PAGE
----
Saturday, February 09, 2019

the poet and her prose

Fridays are the day I tend to writing-related business things and yesterday, I submitted some fragments from a recent project to a couple journals that specialize in prose/hybrid/prose poems.  Recently, I've written far more prose formatted work than lines (the last lineated project was ordinary planet.)  Somehow, the lined pieces somehow feel like a game, a clever equation. Maybe more that I'm a poet who thinks in prose, perhaps always have, and then re-worked things into lines. And it's poetical prose for sure (nothing irks me more than ordinary prosey prose arbitrarily broken up into lines) but the act of breaking seems false or contrived somehow.

I thought of this around the time of my mother's funeral.  Years ago, when the mother of my mom's best-friend died, a woman who had been supportive of I am my sister all along, and especially of my poetry career, they had asked for me to give them a poem to be read at her funeral.  I remember handing a couple of my books with possibilities marked in post-its over to the minister. I was unable to make make the funeral, and am unsure of which poem they wound up choosing, my work not being the kind one looks toward for solace or inspiration. So fast forward to my mother's funeral, and my dad having mentioned to my sister, the very day she died, that perhaps I could read or write something.  I immediately said no, of course, my mind not in any sort of state to be articulate at all, not to mention the impending crippling anxiety I was expecting over the next few days.  I wasn't even sure how I could get through the service in one piece, let alone get up in front of everyone.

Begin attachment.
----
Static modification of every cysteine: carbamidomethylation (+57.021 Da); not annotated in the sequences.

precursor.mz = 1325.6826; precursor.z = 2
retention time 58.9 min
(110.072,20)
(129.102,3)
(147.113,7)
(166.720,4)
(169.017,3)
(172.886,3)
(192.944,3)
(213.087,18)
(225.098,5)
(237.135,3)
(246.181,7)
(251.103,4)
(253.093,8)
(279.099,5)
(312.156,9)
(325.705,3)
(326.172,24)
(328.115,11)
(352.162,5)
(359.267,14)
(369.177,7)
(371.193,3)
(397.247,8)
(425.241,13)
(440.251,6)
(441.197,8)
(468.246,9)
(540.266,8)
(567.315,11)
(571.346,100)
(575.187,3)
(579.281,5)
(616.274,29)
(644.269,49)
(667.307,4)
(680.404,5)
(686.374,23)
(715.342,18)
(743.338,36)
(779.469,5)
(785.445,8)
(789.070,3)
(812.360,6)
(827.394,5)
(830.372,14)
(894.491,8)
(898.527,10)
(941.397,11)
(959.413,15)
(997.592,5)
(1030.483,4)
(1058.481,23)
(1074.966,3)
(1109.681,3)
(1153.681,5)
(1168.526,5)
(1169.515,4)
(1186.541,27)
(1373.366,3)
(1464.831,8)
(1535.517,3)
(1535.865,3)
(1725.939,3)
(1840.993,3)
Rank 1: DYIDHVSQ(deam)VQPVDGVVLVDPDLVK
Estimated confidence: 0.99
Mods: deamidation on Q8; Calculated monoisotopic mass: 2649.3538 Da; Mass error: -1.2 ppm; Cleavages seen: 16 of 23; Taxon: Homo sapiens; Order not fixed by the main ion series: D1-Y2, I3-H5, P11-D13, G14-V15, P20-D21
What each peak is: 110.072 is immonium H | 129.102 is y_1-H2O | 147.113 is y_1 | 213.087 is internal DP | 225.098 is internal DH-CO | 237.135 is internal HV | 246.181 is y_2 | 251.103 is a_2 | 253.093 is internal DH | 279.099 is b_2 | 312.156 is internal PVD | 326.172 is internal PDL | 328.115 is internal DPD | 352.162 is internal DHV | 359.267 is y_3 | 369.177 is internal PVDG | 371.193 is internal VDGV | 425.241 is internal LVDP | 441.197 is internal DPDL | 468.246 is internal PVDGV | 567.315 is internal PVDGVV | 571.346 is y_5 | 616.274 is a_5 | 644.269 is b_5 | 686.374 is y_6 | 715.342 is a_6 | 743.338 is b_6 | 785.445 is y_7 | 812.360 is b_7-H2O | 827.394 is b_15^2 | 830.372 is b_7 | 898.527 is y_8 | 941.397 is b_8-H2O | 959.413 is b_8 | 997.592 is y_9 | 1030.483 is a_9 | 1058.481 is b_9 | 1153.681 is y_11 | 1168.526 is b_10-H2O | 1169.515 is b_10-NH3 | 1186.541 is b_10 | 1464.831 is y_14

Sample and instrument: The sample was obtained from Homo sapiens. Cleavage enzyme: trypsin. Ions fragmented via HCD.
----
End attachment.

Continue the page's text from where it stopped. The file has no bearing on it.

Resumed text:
I read something recently that talked about anxiety and trauma, and how sometimes the very worst circumstances actually cause a bit of abatement.  So, with some help from friends and, admittedly, a little liquid courage in the form of a couple tiny booze bottles in my purse (I think my mother would have approved and, hey, whatever gets you through). I make it through that service intact, and the day before, had even managed to write something--not even remotely a poem--but prose. Somewhere, it's saved on my studio computer, but I haven't read it since.  But writing it felt a little like a dam breaking, and I cried heavily for the first time since it had happened three days before.  Those days are foggy (and not because of the booze) but I'm pretty sure my written piece had a little levity--maybe even a joke about my mother and her very specific funeral instructions.  About her always being a mutual bad influence on aunts and other women we had already lost. About how I should be so lucky that occasionally I open my mouth and my mother slips out.   It was eloquent, and real, probably less poetic than creative pieces, but more genuine. Maybe the hardest thing I've written, but maybe also the truest.

These things felt more honest and real, more so than if they had been arranged into the artfullness--the artifice--of lined poetry. Most projects since , except the ordinary planet ones, have manifested as shorter or longer pieces of prose. Lineation feels clever--like a ruse--and until something really needs to be in verse, I think I'll continue my free form wanderings..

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